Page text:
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From Mark Gargano
Student Spaceward Bound Under the Southern Cross: From our ancient
past to our space future
Twenty Year 10 Science students from St Joseph’s School, Northam, Western Australia have recently returned from their expedition after 3 days of Earth and Planetary Science covering over 1600 km and taking in sites at New Norcia, Gnangara, Cervantes, Mount Magnet and numerous spots in between.
Using my Spaceward Bound experiences, rather than just having the students visit sites, it was crucial that they were active participants, contributing to the whole experience. So mid-way through last year, I began examining sites and modifying techniques with an imbedded concept of field science experience into the curriculum where the students not only participate, but also survey and are assisting with the construction of learning materials and investigations being conducted along with writing papers with their scientific results.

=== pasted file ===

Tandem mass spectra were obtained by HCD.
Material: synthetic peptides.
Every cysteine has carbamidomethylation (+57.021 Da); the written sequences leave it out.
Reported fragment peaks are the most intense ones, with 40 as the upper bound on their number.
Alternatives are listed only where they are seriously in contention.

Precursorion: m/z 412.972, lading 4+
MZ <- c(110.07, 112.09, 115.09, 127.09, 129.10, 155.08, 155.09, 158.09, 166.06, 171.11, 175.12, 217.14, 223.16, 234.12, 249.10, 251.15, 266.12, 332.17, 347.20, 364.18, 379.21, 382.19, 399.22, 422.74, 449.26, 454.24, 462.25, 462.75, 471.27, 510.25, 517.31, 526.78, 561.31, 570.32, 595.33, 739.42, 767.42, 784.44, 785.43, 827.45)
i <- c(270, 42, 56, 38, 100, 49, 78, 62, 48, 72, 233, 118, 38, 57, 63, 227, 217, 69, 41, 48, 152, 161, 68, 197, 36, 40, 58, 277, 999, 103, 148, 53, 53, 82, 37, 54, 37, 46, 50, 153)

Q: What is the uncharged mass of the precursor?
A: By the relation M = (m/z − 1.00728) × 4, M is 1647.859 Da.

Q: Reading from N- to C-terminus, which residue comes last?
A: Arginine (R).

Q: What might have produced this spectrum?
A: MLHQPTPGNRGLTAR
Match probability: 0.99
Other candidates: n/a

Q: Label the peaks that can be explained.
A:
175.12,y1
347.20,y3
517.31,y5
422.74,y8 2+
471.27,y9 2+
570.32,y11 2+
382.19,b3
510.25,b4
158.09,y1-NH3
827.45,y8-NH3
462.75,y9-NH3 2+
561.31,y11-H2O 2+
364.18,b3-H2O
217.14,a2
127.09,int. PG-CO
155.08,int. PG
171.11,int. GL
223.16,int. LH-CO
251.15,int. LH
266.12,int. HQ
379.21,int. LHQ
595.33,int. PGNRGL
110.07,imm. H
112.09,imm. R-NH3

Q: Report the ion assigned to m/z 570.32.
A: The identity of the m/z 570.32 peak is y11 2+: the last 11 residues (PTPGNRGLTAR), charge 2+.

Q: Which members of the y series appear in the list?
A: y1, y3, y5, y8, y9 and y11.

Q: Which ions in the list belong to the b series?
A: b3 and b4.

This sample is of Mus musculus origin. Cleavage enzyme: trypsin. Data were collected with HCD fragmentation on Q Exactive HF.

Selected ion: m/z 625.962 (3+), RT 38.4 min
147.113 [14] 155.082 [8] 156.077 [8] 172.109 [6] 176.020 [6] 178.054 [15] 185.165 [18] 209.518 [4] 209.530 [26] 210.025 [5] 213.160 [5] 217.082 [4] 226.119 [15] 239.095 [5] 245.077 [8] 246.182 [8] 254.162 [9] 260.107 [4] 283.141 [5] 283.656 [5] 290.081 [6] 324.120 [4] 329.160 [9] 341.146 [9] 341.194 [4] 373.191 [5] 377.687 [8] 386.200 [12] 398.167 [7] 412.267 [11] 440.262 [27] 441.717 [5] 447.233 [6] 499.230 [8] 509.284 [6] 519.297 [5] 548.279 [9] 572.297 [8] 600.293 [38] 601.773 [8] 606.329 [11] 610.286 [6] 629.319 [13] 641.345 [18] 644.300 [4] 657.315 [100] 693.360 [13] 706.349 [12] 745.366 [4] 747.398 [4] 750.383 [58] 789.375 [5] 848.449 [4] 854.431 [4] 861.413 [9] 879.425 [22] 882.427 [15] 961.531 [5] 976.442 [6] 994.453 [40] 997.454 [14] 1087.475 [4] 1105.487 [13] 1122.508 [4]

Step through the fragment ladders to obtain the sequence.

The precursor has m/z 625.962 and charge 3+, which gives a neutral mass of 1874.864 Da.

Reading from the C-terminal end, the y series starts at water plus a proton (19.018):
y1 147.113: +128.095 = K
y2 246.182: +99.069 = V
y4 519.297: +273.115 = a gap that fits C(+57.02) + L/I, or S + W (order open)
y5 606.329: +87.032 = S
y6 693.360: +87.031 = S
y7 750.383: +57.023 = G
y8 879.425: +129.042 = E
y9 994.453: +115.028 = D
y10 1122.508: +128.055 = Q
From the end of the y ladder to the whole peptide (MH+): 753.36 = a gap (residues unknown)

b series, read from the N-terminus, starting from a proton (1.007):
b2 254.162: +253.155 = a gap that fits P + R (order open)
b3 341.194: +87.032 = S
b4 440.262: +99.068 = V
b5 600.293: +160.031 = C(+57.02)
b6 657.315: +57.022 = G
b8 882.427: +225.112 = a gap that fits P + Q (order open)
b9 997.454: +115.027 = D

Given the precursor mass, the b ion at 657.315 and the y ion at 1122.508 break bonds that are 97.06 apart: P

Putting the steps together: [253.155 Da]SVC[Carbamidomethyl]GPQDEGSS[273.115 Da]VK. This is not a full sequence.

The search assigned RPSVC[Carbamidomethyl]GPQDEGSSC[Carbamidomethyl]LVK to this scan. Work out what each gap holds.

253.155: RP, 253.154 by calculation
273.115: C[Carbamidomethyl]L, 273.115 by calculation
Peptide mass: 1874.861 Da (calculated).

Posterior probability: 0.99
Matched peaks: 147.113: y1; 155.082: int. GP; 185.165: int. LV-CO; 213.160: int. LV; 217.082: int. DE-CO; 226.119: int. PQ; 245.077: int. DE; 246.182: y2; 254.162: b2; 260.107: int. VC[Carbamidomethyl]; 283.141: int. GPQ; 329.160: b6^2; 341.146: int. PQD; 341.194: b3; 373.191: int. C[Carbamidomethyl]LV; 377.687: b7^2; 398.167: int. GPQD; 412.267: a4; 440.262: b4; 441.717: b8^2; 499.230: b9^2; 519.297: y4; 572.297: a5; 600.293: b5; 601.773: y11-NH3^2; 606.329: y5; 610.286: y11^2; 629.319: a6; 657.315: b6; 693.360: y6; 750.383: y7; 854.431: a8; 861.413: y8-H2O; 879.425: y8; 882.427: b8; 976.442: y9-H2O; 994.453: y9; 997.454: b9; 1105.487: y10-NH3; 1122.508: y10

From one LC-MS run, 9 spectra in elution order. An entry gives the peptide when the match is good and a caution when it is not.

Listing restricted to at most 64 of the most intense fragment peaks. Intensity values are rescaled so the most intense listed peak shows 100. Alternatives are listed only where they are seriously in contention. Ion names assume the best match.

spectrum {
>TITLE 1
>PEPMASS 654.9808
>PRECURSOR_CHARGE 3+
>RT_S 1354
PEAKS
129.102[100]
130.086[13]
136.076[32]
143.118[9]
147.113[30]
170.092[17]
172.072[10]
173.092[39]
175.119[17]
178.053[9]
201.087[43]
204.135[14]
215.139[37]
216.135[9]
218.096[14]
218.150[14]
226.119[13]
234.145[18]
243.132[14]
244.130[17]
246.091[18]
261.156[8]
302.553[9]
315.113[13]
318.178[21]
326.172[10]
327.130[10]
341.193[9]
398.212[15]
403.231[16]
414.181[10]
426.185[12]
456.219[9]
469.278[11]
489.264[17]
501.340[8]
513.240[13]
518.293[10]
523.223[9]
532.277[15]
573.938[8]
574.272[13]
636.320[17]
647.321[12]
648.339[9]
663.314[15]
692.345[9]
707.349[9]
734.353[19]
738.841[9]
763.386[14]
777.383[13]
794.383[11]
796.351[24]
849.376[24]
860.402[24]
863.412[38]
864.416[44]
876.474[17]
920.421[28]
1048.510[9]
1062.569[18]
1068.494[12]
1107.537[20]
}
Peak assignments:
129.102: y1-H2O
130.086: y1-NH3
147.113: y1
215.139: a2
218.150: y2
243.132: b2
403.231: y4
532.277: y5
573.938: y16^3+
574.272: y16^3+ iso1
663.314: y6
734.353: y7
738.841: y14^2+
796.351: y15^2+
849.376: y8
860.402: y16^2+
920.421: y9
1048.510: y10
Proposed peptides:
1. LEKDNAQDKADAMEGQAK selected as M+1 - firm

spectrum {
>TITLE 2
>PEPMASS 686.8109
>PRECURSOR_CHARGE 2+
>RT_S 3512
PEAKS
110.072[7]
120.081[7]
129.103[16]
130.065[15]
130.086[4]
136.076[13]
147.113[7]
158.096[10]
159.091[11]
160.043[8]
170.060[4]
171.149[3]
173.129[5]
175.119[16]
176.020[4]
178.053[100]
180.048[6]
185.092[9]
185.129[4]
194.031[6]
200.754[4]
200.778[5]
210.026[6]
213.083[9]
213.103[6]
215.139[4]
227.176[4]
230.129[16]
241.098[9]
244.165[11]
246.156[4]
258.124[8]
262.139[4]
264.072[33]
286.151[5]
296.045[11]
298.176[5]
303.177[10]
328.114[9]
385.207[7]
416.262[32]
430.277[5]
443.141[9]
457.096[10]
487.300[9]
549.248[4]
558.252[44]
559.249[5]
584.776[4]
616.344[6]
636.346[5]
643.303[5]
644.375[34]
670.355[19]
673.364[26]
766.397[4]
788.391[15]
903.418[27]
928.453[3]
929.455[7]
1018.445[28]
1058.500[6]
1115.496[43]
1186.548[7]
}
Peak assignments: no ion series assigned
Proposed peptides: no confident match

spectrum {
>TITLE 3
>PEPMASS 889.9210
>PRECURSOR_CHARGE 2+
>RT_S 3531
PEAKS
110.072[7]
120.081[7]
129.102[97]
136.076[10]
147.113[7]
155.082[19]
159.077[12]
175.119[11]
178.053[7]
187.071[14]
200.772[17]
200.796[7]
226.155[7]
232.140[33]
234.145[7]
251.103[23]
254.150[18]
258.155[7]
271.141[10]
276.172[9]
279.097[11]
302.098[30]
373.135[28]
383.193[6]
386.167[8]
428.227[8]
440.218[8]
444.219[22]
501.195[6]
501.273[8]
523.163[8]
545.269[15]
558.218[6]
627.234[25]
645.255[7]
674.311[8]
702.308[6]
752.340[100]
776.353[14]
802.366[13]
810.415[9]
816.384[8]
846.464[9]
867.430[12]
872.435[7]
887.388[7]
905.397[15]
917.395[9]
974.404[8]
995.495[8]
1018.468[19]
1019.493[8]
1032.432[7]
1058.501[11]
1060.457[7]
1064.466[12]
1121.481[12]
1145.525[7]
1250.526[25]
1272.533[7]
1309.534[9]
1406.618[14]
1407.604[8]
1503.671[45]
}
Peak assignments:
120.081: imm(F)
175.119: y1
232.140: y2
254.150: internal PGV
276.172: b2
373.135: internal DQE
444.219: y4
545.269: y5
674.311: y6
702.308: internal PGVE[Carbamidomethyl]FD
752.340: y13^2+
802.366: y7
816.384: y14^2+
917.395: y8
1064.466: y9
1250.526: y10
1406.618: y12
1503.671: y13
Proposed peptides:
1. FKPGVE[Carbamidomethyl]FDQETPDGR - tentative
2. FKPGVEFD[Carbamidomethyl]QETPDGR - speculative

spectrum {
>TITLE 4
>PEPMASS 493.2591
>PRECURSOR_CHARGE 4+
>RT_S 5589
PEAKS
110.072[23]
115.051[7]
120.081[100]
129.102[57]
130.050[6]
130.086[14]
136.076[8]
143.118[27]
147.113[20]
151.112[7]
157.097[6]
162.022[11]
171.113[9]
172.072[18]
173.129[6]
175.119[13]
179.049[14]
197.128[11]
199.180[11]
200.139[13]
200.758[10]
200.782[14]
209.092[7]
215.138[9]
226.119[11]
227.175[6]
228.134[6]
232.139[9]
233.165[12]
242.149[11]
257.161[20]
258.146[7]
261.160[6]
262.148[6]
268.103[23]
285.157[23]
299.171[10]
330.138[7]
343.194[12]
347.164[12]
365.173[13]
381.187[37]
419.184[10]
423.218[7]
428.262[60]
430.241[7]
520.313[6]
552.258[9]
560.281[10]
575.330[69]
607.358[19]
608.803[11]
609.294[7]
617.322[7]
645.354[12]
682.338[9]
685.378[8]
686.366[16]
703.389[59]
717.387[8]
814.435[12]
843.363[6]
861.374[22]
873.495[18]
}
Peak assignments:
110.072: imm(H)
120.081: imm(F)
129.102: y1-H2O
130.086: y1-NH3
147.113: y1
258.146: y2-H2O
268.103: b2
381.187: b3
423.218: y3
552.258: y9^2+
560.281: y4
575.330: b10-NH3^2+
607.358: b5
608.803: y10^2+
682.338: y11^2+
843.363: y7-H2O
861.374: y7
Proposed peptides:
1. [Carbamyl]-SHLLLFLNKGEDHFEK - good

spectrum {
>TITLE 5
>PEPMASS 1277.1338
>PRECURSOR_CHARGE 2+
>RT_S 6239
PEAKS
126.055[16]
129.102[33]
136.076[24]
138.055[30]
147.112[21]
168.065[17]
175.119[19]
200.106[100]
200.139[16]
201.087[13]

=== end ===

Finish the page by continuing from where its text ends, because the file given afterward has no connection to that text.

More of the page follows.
The Student Spaceward Bound under the Southern Cross, working under the theme of, ‘From our ancient past to our space future’, took in areas to enhance the student’s appreciation and therefore their understanding of concepts within Earth and Planetary Science-past, present and future. The expedition had a few key overarching areas, which were technological science, research science and demonstration science, with tours and investigations in each part.
After receiving their notebooks, for the all important scientific journaling and NASA pencils for sketching and an overview and safety briefing, all crucial for a successful expedition, we were off, leaving our school routines behind, hitting the field for the students see the real earth science.